Mohave County sheriff tells Board of Supervisors deputy numbers well below national average
KINGMAN – Mohave County Sheriff Doug Schuster will present a strategic plan to the county’s Board of Supervisors next month, in which he’s expected to request funding for additional deputies. And according to Schuster, the need for those deputies may be dire.
“Since I’ve been in office, there’s been a public outcry for more deputy positions and quicker response times,” Schuster said to county supervisors Tuesday morning. His strategic plan this month, in advance of the FY 2019-20 budget, will focus on the department’s most pressing needs.
The Bureau of Justice Statistics’ last Census of State and Local Law Enforcement Agencies took place in 2008. The census provided a bleak comparison for the sheriff’s department’s apparent staffing shortages. Mohave County’s population has grown more than projected 10 years later while the department operates with fewer deputies, according to Schuster.
“Appropriate staffing and competitive compensation are our highest priorities,” Schuster said. “Based on industry standards nationwide, the average ratio of law enforcement officers is between 2.23 to 2.51 per 1,000 residents. The Arizona average is 1.94 to two officers per 1,000 residents. In our sheriff’s office, that ratio is 0.98 deputies to 1,000 residents.”
Nearly 30 years ago, the Mohave County Sheriff’s Office had 89 law enforcement officers in its ranks, Schuster told Mohave County supervisors on Tuesday.
“Based on population growth and national standards, we should have 188 to 212 deputies in our department,” he said. “Today, we have 83.”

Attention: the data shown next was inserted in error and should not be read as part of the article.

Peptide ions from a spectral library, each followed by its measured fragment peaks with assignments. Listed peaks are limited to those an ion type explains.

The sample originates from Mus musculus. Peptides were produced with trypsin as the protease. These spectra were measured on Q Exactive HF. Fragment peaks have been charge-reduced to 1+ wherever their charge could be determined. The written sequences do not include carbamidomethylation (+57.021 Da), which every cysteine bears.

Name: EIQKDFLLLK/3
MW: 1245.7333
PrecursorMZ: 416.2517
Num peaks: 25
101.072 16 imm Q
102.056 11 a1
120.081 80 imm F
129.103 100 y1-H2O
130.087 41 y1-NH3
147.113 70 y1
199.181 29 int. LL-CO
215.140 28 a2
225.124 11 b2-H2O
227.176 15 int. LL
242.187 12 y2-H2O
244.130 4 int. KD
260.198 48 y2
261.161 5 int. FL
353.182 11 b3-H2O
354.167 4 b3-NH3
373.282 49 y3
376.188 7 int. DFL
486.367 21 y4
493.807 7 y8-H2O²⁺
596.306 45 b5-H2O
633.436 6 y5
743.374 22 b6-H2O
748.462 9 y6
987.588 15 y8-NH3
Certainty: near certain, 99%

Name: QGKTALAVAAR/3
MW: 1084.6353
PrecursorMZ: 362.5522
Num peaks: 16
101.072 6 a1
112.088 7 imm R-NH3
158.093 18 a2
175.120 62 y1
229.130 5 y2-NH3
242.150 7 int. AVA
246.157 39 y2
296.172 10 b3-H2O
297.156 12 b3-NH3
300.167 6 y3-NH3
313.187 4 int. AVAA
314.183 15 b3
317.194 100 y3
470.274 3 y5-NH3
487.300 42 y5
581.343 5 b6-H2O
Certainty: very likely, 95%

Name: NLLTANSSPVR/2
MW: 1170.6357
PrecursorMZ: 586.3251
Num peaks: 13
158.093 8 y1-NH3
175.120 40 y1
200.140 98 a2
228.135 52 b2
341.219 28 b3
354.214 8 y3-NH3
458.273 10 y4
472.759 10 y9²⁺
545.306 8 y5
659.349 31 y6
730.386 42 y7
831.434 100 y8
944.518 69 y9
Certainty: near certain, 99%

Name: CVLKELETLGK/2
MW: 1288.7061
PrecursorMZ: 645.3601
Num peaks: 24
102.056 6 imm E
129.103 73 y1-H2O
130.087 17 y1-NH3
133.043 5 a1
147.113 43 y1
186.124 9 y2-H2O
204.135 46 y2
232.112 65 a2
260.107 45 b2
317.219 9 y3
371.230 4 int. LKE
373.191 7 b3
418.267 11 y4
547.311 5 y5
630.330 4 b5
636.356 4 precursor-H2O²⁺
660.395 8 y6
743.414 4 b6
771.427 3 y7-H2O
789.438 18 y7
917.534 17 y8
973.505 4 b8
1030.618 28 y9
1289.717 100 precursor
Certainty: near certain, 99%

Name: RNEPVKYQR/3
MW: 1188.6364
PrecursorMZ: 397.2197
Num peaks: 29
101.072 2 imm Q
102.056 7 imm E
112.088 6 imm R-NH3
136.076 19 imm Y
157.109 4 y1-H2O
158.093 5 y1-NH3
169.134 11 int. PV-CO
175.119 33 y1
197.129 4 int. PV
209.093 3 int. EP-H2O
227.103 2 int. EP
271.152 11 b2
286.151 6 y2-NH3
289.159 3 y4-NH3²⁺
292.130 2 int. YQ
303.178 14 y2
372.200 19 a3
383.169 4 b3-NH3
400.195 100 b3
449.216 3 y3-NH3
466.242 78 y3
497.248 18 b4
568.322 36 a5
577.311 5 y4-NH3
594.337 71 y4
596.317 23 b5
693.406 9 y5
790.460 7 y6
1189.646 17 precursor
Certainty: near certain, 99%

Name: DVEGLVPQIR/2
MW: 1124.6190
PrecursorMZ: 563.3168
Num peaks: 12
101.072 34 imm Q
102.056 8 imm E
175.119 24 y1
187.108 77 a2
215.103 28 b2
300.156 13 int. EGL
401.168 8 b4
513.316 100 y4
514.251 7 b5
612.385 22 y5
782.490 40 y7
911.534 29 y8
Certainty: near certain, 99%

According to Schuster, those 83 deputies include himself, as well as administrative members of the department. Of the department’s 83 deputies, about 50 interact directly with Mohave County residents, Schuster said. He said the ratio of deputies to Mohave County residents does not reflect the populations of municipalities such as Lake Havasu City, Bullhead City or Kingman – if it did, that number would be closer to 0.4 deputies per 1,000 Mohave County residents.
And the job isn’t always easy for those deputies, either: As the fifth-largest county in the U.S., Mohave County encompasses nearly as much land mass as the states of Delaware and Maryland combined. For the Mohave County Sheriff’s Department, that means patrolling an average of about 213 square miles, per deputy, according to Schuster.
“Last year we had more than 50,000 calls for service,” Schuster said. “Our response times have greatly suffered, and citizens are waiting longer and longer for deputies to arrive on the scene.”
The Mohave County Sheriff’s Department’s staffing shortages go hand-in-hand with deputies’ compensation, according to Schuster.
“For years we’ve been known as a ‘training ground’ for other local, incorporated law enforcement agencies,” Schuster said. “Mohave County has the lowest salaries in the county. We invest $80,000 to $100,000 into training each deputy … historically, they’ve transferred to other agencies within three years of service with the sheriff’s department.”
This statement, Schuster clarified on Thursday, was based on his own personal observations during 28 years of law enforcement service.
“The results have been less staff, a decline in productivity, less experienced officers and higher turnover rates,” Schuster said. “It’s critical to increase our starting wages to be competitive and correct retention of our deputies. It’s my deepest desire to knock the hell out of crime in this city. With appropriate staffing levels, this can be accomplished … the Mohave County Sheriff’s Office will bring its budget proposal before the (board of supervisors) in the coming months.”
According to Schuster, a draft of his strategic plan for the department could become available for review as soon as next week. More details on that plan will be reported as they become available.
The Bureau of Justice Statistics will release its next State and Local Law Enforcement Census next spring, according to the bureau’s website.